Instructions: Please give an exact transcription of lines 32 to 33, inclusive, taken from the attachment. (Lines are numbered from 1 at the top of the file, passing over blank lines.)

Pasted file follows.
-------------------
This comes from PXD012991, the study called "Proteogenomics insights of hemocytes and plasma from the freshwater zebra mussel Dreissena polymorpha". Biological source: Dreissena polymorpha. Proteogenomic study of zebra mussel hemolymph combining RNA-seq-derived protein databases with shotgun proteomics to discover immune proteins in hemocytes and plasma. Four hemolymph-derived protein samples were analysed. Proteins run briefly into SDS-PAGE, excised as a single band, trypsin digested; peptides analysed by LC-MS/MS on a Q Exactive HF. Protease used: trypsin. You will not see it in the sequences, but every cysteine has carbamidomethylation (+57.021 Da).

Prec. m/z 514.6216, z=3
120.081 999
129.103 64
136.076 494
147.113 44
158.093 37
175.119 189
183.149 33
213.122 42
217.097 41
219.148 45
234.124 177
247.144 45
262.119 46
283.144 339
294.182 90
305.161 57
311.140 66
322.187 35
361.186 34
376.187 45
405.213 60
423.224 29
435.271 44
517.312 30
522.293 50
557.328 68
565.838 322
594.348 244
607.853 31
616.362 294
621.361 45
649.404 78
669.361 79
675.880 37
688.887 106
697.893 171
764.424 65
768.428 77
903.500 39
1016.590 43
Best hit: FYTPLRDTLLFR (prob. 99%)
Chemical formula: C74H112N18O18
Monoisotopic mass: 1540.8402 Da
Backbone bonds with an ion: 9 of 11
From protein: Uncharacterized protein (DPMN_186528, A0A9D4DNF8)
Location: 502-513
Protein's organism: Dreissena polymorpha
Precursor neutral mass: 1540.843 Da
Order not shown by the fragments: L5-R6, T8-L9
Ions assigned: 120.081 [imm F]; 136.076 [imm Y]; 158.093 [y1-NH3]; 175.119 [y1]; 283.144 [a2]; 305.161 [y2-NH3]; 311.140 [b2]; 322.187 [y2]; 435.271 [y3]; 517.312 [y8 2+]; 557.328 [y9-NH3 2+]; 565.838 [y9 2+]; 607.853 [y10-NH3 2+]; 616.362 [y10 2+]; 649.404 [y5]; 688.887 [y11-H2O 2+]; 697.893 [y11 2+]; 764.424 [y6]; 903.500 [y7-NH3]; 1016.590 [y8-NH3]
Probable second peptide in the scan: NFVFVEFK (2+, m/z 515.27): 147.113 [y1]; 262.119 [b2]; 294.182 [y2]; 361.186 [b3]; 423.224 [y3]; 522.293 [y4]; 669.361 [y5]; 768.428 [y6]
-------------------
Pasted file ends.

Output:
616.362 294
621.361 45